discount code Pride2007).

If you teach in Women's/Gender Studies, you should check it out.

Sunday, June 17, 2007

The rush of the 21st century.

There have been moments over the last few years when I've finally made some particular technological jump, and each time, I've felt the same ecstasy: "Ah, I've finally joined the 21st century!" I felt that way when I bought Mr. Plain(s)feminist a CD player back in 2000. I felt that way when I, somewhat reluctantly, bought a DVD player in around 2003. I felt that way when I ditched my analog cell phone and bought a digital one in 2005, and when I finally bought an MP3 player in the same year.

Mr. Plain(s)feminist recently bought me a flash drive so that I could work on a borrowed laptop last week while I was on a writing retreat. He also pointed out that it was high time that I back up my files - which I hadn't done since, oh, say, 2003, when I was writing my dissertation. And even then, I'm pretty sure I wasn't backing up anything except for my dissertation files.

Now, I know that this is not a good thing. I know that everyone should back up their files, often. Here's the thing: when I last backed up my files, 'way back in 2003, I was still using disks.

No, not cds. DISKETTES.

You youngsters may not remember diskettes, but it is impossible to get very much information on them. Thus, backing up one's files meant a little pile of diskettes, each with a portion of a particular file on it. And, it took a very long time.

So imagine my surprise when, this afternoon, I finally bit the bullet, sat down in front of the computer, and backed up all of my work on my flash drive, and then backed it up a second time on ONE (1) CD. In like, ten minutes. And then I backed up my photos on another CD. I felt so giddy at the ease and speed of the process that I then began going through all of my old diskettes, erasing them one by one - because, surely, there are a couple of others out there who still have computers that can read them - and tossing them into the trash.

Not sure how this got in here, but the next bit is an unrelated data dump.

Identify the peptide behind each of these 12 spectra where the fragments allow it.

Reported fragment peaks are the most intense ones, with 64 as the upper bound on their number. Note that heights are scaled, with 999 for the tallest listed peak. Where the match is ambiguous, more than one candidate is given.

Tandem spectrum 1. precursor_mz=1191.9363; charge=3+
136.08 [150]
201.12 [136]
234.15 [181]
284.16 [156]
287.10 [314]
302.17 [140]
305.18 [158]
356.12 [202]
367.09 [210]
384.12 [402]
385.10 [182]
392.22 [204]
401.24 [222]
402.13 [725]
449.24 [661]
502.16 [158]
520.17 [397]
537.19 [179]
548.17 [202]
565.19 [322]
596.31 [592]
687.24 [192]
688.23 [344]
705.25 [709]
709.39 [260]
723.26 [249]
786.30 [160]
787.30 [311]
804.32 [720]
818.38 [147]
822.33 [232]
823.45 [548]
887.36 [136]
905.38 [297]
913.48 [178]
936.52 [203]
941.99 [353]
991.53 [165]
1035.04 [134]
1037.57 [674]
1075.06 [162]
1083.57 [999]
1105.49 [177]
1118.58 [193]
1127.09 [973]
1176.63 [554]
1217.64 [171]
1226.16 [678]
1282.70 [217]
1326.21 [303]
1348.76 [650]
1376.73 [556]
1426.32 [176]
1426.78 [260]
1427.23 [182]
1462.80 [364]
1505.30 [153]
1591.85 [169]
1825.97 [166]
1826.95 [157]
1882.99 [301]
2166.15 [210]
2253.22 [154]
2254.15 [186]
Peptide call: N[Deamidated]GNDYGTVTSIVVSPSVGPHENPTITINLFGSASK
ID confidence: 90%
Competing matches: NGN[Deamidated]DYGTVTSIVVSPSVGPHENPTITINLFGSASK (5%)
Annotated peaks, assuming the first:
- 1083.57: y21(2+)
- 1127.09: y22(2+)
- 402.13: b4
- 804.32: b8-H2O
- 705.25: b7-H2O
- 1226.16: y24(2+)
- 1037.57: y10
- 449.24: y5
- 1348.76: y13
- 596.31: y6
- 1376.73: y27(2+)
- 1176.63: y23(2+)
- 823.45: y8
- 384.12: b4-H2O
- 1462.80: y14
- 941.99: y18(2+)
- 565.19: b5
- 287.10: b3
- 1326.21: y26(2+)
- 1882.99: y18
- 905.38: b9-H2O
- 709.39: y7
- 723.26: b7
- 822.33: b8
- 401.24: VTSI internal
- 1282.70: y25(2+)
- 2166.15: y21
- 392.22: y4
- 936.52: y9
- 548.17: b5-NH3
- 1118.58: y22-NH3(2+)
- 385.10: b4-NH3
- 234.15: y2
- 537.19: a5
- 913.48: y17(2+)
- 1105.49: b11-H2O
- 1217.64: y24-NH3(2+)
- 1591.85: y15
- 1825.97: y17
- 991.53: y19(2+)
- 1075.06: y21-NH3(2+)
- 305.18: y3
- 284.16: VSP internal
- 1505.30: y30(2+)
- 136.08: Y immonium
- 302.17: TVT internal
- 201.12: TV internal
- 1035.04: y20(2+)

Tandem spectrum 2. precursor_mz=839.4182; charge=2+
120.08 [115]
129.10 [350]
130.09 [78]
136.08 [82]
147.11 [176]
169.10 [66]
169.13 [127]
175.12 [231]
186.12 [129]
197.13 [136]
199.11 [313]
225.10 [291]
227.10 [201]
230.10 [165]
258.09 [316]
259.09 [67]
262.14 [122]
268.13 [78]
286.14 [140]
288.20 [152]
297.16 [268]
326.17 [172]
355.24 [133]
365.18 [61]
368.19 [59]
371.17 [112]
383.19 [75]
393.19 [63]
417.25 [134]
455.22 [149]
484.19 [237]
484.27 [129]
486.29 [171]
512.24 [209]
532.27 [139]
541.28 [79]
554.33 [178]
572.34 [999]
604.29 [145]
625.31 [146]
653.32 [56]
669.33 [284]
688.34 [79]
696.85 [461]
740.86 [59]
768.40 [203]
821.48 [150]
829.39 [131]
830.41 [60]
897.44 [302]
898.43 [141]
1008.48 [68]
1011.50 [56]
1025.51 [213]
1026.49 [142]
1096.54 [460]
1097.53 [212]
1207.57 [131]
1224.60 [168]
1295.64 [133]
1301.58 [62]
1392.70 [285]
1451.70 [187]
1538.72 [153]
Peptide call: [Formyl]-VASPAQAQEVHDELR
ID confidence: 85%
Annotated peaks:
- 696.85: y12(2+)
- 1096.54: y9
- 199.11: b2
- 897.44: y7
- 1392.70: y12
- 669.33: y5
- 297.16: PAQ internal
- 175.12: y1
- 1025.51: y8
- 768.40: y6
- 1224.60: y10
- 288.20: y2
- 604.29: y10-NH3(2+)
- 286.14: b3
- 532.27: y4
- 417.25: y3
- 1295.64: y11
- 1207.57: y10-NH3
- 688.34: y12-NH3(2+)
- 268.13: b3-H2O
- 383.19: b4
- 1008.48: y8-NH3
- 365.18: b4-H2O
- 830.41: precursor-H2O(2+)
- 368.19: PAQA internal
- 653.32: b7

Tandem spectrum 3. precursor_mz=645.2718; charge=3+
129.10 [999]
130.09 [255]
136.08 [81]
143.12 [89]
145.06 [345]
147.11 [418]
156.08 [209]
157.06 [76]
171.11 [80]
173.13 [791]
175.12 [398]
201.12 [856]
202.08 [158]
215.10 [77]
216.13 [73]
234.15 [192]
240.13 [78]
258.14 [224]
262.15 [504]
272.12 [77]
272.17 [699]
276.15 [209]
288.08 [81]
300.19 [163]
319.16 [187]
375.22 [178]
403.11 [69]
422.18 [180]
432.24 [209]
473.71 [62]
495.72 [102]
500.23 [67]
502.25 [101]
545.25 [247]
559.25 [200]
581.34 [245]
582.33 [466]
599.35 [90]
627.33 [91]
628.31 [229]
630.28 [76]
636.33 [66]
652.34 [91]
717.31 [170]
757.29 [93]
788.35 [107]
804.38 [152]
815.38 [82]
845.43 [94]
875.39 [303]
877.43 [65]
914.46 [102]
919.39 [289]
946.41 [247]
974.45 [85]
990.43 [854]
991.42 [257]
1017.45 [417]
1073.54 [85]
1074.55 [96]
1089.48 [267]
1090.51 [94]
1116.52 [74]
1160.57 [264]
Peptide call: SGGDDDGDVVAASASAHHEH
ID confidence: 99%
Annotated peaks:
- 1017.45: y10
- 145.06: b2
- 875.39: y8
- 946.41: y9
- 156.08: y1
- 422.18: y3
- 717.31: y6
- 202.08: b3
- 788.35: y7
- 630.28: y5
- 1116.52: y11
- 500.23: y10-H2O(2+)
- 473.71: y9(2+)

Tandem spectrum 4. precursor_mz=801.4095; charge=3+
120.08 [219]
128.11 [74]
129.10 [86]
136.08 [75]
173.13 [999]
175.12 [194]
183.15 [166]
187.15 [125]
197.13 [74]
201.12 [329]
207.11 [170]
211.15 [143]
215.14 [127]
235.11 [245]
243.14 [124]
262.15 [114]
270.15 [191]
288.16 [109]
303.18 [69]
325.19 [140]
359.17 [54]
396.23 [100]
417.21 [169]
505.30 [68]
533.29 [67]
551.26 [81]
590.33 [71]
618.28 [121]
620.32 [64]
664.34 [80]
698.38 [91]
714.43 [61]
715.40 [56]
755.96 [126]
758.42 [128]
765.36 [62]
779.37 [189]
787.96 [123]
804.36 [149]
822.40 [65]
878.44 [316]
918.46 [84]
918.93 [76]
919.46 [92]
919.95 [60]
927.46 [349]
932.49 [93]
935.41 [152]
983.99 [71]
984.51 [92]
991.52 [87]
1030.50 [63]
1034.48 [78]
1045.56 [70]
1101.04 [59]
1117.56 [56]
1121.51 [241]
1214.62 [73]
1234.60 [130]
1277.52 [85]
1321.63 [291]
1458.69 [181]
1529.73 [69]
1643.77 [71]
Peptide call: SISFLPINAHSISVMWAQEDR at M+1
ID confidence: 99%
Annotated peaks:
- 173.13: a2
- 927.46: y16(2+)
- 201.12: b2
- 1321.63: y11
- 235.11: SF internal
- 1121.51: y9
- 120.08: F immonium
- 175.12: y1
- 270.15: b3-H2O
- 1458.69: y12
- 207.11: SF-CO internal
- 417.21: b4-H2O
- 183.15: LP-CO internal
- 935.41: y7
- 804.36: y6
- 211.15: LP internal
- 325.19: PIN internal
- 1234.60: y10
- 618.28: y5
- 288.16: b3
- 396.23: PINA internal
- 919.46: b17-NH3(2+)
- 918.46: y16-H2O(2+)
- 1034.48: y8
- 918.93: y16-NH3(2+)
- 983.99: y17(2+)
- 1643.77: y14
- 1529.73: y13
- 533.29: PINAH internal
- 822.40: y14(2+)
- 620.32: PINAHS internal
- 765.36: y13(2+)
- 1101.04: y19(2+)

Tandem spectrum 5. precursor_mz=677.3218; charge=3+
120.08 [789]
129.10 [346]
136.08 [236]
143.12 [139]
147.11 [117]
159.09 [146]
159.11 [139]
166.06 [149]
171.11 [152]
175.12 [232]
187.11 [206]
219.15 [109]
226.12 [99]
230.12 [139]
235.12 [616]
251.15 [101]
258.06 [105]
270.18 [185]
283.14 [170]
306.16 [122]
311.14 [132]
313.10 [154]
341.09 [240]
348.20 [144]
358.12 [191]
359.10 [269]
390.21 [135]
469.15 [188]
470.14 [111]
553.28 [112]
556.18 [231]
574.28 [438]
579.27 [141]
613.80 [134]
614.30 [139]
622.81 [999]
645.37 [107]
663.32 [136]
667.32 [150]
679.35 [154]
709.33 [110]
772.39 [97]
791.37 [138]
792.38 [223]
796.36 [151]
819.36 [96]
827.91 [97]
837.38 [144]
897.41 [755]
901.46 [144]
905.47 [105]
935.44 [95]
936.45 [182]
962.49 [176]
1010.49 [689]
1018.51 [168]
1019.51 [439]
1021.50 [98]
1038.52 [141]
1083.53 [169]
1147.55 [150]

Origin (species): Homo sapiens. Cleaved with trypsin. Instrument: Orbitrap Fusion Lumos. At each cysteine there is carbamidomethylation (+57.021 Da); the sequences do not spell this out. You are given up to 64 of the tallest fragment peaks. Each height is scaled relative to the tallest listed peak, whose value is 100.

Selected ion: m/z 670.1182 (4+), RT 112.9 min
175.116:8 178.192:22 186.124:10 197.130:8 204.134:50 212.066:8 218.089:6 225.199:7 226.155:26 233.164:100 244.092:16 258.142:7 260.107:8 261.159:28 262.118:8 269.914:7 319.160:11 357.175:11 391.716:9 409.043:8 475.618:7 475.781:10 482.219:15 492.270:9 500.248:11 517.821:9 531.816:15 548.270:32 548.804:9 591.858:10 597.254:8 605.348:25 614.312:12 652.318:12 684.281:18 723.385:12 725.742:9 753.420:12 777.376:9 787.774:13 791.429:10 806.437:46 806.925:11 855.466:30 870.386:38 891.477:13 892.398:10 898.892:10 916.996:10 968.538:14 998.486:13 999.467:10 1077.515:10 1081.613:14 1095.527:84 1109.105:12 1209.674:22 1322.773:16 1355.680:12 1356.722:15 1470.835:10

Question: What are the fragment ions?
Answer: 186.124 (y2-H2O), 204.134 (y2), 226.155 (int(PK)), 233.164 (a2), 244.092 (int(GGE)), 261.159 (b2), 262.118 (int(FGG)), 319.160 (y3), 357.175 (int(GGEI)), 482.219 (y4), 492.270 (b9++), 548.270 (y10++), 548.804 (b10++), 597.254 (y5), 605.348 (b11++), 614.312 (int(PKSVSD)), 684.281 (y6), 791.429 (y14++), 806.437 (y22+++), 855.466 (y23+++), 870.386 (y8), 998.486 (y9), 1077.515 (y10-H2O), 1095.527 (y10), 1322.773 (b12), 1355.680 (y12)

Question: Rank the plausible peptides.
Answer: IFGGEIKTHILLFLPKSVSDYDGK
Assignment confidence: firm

So, today, yet again, I have that wonderful feeling of being one with technology: I have backed up my files, and I have done it without using diskettes.

Thank you very much, and goodnight.

Friday, June 15, 2007


This is weird - I'm not sure why, but Blogger doesn't seem to be allowing comments on my last post. I'm going to test this theory by posting this and seeing if comments are allowed here...


...Never mind - fixed it!

Status Report: Five and One Quarter Years.

(NOTE: I actually wrote this on May 17th, and I'm glad to say that things have definitely improved (even though I never got around to updating the chart). But still, I wanted to share it with you. And also, I'm too lazy right now to write a new post.)

We used to have the morning routine worked out:

Bean wakes up. We snuggle for a little while before it's time to really wake up. Depending on his mood, he or I will pick out his clothes for the day. Depending on his mood, his getting dressed will take very little or a whole lot of reminding (and, on slow mornings, assistance). He will also go potty and, on a good morning, brush his teeth. Once he's ready, he comes out to his little table in the living room for breakfast in front of "Charlie and Lola." ("Charlie and Lola" is the single best cartoon on television and deserves its own post.) After breakfast, we leave for school.

It took us the better part of the last school year to get this down. I devised a rewards chart with pictures of the tasks he needed to complete each morning; if he completes most of them, he can watch a DVD that day; if he completes all of them, he can watch television that day. It's not perfect, but it works.

Except that, for some reason, and fairly suddenly, we can't start the day without a full-fledged screaming fit from Bean. The fit is generally preceeded by me doing something, usually standing in the wrong place or, like yesterday, talking when Bean didn't want me to. Not responding is not an option, as that makes him lose his shit. If I attempt to stand in the right place, or if I say gamely, "OK - sorry, I'll be quiet," it is still no good - I have ruined it, I have done something unforgiveable, and now we must all be miserable until the mood passes.